• Andy Murray of Britain reacts as he defeats Novak Djokovic of Serbia during the Men's singles final match at the All England Lawn Tennis Championships in Wimbledon, London, Sunday, July 7, 2013. (AP Photo/Kirsty Wigglesworth)
  • Britain's Andy Murray stands on the balcony of Centre Court with the tropjy after winning the Men's singles title on during day thirteen of the Wimbledon Championships at The All England Lawn Tennis and Croquet Club, Wimbledon, London, Sunday July 7, 2013. (AP Photo/Dominic Lipinski, PA) UNITED KINGDOM OUT NO SALES NO ARCHIVE
  • Andy Murray of Britain reacts before the trophy presentation after defeating Novak Djokovic of Serbia during the Men's singles final match at the All England Lawn Tennis Championships in Wimbledon, London, Sunday, July 7, 2013. (AP Photo/Kirsty Wigglesworth)
  • Andy Murray of Britain, left, embraces Novak Djokovic of Serbia after winning the Men's singles final match at the All England Lawn Tennis Championships in Wimbledon, London, Sunday, July 7, 2013. (AP Photo/Anja Niedringhaus, Pool)
  • Andy Murray of Britain holds the trophy after he defeated Novak Djokovic of Serbia during the Men's singles final match at the All England Lawn Tennis Championships in Wimbledon, London, Sunday, July 7, 2013. (AP Photo/Anja Niedringhaus, Pool)
  • Andy Murray of Britain returns to Novak Djokovic of Serbia during the Men's singles final match at the All England Lawn Tennis Championships in Wimbledon, London, Sunday, July 7, 2013. (AP Photo/Anja Niedringhaus, Pool)

LONDON – Andy Murray needed one more point, one solitary point, to win Wimbledon – a title he yearned to earn for himself, of course, and also for his country.

Britain had endured 77 years since one of its own claimed the men’s trophy at the revered tournament referred to simply as The Championships, and now here was Murray, on the brink of triumph after three hours of grueling tennis against top-seeded Novak Djokovic under a vibrant sun at Centre Court.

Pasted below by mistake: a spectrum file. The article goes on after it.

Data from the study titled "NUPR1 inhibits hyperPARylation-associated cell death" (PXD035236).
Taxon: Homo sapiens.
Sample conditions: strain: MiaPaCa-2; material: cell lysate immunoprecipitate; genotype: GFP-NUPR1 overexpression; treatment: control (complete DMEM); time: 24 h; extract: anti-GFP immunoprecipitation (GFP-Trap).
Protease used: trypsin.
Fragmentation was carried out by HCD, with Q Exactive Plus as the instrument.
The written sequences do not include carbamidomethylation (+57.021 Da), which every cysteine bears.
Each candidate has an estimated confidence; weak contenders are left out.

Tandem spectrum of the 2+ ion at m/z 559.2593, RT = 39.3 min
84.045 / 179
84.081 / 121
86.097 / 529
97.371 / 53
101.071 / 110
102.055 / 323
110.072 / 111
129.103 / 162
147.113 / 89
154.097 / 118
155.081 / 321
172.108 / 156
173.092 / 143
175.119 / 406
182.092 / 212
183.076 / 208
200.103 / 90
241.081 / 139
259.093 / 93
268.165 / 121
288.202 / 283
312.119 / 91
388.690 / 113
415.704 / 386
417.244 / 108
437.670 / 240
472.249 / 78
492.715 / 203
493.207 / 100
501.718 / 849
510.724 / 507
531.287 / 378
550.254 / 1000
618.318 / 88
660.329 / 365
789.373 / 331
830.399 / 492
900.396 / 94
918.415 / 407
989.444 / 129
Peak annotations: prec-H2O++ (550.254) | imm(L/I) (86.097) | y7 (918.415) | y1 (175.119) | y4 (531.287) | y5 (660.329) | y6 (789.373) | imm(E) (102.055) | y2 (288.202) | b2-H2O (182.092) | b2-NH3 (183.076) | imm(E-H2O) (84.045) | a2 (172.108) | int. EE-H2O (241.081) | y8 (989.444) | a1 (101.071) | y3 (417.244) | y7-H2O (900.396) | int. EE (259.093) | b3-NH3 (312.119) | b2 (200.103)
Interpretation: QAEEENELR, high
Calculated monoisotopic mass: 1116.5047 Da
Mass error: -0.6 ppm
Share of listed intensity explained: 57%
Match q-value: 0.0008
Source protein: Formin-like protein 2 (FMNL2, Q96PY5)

Up 40-love, Murray failed to convert his first match point. And his second. And then, yes, his third, too. On and on the contest, and accompanying tension, stretched, Murray unable to close it, Djokovic unwilling to yield, the minutes certainly feeling like hours to those playing and those watching. Along came three break points for Djokovic, all erased. Finally, on Murray’s fourth chance to end it, Djokovic dumped a backhand into the net.

The final was over.

The wait was over.

A year after coming oh-so-close by losing in the title match at the All England Club, the No. 2-ranked Murray beat No. 1 Djokovic of Serbia, 6-4, 7-5, 6-4, yesterday to become Wimbledon’s champion in a test of will and skill between a pair of men with mirror-image defensive styles that created lengthy points brimming with superb shots.

“That last game will be the toughest game I’ll play in my career. Ever,” said Murray, who was born in Dunblane, Scotland, and is the first British man to win the grass-court Grand Slam tournament since Fred Perry in 1936. “Winning Wimbledon – I still can’t believe it. Can’t get my head around that. I can’t believe it.”

For several seasons, Murray was the outsider looking in, while Roger Federer, Rafael Nadal and Djokovic collected 29 out of 30 Grand Slam titles. But now Murray has clearly and completely turned the Big 3 into a Big 4, having reached the finals at the last four major tournaments he entered (he withdrew from the French Open in May because of a bad back). And he’s now a two-time Slam champion, having defeated Djokovic in five sets at the U.S. Open in September.

All this from a guy who lost his first four major finals, including against Federer at Wimbledon in 2012. After that defeat, Murray’s voice cracked and tears rolled as he told the crowd, “I’m getting closer.”

How prescient. Four weeks later, on the same court, he beat Federer for a gold medal at the London Olympics, a transformative victory if ever there was one. And 52 weeks later, on the same court, he beat Djokovic for the Wimbledon championship.

“You need that self-belief in the important moments,” observed Djokovic, a six-time major champion, “and he’s got it now.”

Murray’s mother, Judy, who is Britain’s Fed Cup captain, agreed that the setback 12 months ago “was a turning point in some ways.”

“Every time you have a really tough loss, a loss that really hurts you,” she said, “I think you learn a lot about how to handle the occasions better going forward.”

Murray trailed 4-1 in the second set yesterday, and 4-2 in the third, before wiggling his way back in front each time.